Current Exhibition

Ode to a Forgotten People and Place, Faces and Families of Ohio's Appalachia 1971-1974
The imagery of photographer Vern McClish

Vern McClish's lens captures the essence of Appalachia, presenting a visual narrative of the individuals and families who worked tirelessly in the coal mines, contributing significantly to America's insatiable need for energy. Beyond the physical toll, the region has grappled with the ravages of poverty, family strife, and the devastating impact of the opioid crisis. Many images are accompanied with written descriptions of the moment that the image was captured. The exhibition serves as a testament to the unwavering determination and commitment of those who have called Appalachia home.

Through this exhibitions, the hope is to inspire a collective desire to support and assist the people of Appalachia. The goal is to create a platform for dialogue and engagement, encouraging positive action for the betterment of this resilient community, one that has never recovered from its difficult past.

Exhibition Opening: Saturday, February 10, 2024 from 4-6 pm

In the Artist's Words: Vern McClish

Appalachia is a region encompassing a large part of the central United States, including Southeastern Ohio. I had the great fortune of spending a few years in and around Athens, Ohio, where I attended college. I stayed after graduation to live and photograph these wonderful, generous and tough people.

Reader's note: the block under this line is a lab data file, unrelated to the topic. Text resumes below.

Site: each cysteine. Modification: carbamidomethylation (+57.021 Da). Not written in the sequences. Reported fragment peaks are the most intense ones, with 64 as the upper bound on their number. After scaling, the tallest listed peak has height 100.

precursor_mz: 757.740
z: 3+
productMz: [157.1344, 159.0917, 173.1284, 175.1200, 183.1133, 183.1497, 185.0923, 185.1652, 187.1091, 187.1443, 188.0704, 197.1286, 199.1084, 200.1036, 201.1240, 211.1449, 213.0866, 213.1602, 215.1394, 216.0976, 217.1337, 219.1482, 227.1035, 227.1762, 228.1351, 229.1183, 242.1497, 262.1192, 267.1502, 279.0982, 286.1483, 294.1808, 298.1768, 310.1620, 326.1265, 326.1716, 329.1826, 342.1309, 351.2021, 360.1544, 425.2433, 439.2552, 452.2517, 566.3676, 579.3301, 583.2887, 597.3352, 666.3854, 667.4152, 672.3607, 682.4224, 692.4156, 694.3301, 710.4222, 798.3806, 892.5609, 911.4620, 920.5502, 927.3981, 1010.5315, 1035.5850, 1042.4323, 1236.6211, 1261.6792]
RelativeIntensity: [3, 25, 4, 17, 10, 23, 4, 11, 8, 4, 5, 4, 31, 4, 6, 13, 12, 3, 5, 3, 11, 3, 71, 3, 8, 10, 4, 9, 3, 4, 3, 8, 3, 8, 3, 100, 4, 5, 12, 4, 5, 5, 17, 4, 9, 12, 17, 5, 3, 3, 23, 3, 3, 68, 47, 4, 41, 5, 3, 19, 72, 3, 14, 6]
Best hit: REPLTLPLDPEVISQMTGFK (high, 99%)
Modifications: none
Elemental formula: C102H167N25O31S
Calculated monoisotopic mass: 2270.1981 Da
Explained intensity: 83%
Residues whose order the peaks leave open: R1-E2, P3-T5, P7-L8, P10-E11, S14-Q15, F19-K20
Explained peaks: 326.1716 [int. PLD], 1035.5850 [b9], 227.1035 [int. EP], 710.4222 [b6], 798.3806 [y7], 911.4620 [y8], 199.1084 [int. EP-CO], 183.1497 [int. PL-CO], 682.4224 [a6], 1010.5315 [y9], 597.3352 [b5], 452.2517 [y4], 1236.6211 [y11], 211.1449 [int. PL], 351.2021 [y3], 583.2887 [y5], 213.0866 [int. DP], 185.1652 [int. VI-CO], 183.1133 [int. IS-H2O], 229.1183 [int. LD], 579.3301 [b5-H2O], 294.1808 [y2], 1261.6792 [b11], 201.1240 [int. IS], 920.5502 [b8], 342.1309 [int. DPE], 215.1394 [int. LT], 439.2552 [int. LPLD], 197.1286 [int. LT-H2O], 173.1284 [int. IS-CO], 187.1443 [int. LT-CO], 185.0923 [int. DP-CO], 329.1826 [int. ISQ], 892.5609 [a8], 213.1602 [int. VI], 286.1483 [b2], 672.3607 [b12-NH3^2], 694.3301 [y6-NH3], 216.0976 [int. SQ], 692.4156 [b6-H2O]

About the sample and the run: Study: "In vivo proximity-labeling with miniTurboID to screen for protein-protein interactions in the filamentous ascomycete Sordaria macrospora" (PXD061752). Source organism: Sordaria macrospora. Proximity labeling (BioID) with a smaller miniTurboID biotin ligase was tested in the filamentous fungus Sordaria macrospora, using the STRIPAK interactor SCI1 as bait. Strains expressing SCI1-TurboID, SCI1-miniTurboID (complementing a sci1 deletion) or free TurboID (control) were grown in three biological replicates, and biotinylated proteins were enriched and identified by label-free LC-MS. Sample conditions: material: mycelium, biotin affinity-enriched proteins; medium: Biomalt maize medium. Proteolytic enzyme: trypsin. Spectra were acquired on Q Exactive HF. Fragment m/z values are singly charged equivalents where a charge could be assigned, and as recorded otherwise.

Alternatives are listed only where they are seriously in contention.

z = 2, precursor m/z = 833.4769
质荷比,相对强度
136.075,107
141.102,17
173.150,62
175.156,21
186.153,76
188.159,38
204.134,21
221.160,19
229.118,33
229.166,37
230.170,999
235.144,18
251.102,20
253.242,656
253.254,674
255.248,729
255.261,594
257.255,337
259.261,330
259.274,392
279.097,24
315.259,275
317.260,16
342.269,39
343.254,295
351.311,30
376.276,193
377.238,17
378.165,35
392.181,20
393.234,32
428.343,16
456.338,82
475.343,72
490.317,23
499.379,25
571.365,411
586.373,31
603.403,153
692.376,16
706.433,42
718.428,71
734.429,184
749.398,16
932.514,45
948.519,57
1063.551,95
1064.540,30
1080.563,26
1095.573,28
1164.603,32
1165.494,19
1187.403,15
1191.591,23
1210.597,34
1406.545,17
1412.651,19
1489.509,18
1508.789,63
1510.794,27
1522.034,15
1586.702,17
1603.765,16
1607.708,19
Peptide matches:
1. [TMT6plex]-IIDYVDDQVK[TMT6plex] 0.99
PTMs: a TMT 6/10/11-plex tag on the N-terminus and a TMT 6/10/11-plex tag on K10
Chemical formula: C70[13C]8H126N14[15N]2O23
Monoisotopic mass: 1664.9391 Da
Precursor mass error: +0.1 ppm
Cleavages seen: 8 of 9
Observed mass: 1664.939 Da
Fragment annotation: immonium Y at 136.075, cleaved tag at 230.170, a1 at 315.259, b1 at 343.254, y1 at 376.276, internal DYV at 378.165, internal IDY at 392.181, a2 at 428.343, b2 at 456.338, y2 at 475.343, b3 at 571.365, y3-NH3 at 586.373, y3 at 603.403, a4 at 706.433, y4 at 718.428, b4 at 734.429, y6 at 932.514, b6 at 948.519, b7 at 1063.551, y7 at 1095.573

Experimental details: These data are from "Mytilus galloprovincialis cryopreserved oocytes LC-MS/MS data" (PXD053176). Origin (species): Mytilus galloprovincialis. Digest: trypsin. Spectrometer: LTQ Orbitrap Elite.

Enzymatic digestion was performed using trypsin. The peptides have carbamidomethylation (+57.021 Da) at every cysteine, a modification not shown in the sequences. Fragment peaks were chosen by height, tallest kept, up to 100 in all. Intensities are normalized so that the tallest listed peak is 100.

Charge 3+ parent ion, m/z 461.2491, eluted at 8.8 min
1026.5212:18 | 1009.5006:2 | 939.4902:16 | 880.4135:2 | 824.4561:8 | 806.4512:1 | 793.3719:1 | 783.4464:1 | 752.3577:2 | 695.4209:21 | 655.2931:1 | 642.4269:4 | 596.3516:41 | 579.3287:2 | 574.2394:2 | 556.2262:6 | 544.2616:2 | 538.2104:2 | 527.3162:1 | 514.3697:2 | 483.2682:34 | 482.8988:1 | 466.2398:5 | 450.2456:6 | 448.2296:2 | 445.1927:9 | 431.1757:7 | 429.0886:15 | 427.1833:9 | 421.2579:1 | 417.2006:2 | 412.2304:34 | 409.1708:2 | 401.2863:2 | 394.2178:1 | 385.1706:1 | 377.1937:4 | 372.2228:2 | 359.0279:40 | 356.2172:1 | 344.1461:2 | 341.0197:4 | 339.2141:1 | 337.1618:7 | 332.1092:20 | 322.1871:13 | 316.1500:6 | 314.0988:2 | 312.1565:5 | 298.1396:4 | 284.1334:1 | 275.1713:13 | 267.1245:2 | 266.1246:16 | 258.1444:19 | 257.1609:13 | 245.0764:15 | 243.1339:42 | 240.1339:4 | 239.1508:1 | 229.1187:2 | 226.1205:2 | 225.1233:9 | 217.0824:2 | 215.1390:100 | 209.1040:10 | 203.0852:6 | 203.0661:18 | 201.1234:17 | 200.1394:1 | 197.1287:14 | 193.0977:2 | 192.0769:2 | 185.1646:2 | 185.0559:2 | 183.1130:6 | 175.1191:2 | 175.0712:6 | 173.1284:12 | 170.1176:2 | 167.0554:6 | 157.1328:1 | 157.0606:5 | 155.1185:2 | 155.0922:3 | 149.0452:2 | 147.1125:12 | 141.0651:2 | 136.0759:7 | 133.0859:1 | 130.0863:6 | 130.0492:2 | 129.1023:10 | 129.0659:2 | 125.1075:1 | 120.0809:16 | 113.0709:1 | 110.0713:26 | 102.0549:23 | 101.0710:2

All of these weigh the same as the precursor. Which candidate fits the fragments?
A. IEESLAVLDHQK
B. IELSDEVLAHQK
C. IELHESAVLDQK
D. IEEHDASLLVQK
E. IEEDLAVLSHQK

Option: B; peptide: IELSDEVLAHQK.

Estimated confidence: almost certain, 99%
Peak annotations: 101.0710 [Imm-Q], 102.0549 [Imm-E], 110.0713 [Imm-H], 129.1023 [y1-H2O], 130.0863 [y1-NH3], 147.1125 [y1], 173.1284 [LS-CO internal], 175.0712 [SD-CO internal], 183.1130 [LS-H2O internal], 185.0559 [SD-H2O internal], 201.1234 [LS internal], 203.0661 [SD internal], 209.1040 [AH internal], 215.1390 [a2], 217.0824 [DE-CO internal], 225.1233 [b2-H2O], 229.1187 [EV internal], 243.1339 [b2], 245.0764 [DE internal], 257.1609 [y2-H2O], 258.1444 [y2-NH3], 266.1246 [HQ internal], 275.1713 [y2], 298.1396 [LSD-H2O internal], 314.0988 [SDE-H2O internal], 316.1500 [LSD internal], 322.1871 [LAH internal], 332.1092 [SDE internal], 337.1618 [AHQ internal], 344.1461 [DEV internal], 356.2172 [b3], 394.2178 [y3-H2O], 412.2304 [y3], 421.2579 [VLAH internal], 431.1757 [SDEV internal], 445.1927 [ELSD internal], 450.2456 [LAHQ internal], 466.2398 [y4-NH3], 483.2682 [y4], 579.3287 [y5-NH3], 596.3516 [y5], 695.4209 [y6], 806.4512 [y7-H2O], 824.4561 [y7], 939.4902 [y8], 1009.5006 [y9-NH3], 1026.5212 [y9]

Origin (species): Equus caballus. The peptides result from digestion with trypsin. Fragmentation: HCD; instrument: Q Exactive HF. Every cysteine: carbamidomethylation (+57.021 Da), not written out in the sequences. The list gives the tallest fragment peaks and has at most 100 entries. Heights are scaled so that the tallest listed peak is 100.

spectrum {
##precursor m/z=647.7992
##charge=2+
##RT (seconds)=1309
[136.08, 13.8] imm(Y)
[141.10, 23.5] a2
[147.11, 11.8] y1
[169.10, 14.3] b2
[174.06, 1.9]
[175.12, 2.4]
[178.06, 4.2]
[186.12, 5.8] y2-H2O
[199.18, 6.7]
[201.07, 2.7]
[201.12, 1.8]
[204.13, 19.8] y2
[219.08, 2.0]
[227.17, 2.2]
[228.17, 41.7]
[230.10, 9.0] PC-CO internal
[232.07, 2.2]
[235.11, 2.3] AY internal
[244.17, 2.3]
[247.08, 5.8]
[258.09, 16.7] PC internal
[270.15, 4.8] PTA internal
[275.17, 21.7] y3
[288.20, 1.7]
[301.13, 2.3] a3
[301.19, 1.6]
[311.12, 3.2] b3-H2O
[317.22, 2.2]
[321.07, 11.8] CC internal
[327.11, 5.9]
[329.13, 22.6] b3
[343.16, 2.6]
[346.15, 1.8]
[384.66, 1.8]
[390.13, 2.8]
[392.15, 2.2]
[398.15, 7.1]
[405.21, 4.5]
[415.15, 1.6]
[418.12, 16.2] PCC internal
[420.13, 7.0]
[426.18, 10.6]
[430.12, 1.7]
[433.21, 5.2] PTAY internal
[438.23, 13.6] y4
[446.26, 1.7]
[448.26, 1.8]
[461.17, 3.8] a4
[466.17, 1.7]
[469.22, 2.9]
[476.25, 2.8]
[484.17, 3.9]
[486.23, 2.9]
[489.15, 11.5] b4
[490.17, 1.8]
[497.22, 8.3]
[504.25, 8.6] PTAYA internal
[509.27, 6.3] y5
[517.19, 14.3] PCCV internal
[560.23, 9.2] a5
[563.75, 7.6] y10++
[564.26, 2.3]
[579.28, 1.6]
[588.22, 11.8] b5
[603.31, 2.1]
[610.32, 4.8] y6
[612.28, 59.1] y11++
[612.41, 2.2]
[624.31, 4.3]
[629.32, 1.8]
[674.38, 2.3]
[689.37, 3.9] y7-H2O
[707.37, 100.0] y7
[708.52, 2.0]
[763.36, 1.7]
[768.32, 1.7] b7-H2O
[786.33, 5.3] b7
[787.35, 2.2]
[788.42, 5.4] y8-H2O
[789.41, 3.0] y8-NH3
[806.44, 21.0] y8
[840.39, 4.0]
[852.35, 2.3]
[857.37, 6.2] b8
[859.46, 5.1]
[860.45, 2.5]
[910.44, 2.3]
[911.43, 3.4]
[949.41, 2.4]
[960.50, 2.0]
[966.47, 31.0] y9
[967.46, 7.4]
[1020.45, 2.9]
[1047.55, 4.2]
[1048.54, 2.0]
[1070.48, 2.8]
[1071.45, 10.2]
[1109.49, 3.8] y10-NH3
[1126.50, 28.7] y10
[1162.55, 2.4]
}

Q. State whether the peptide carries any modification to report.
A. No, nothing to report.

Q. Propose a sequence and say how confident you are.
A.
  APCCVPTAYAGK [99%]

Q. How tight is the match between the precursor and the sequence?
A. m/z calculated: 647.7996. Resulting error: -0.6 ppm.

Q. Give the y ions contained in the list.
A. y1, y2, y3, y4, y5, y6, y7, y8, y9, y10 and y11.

Our industrial revolution was partially made possible because of the pain and sacrifices of these folks. Coal and the people that extracted it from the ground fed the steel mills and the power plants that helped to make us the wonder of the modern industrial world. And long before coal became a symbol for the contamination of our environment, these people were continually victimized by the coal industry's ruthless scramble for the almighty dollar, the perils of working under ground in abysmal conditions, and the neglect for the region regarding quality health care and education. Fifty years of alcohol and poor diets were a scourge, ultimately accompanied by the closing of the mines or downsizing of personnel. Moving from labor intensive deep mine extraction to even worse mining techniques for the environment like strip mining and mountain top removal, the Appalachian coal industry changed its people forever. Why didn't they leave or gain new skills? It's not that easy! Fifty years ago, I witnessed a depressed region and neglected people. When I travel back today, little has changed. And more recently, the horrible plague of the opioid epidemic ravished the area. Is Appalachia the "Canary in the coal mine of America"?

I was fortunate to get to know many of these people. They became my family. After gaining their trust, they gave me access to recording their very souls, through those eyes and faces in these photographs. Each photograph reminds me of a personal encounter with each of them. I hope you enjoy.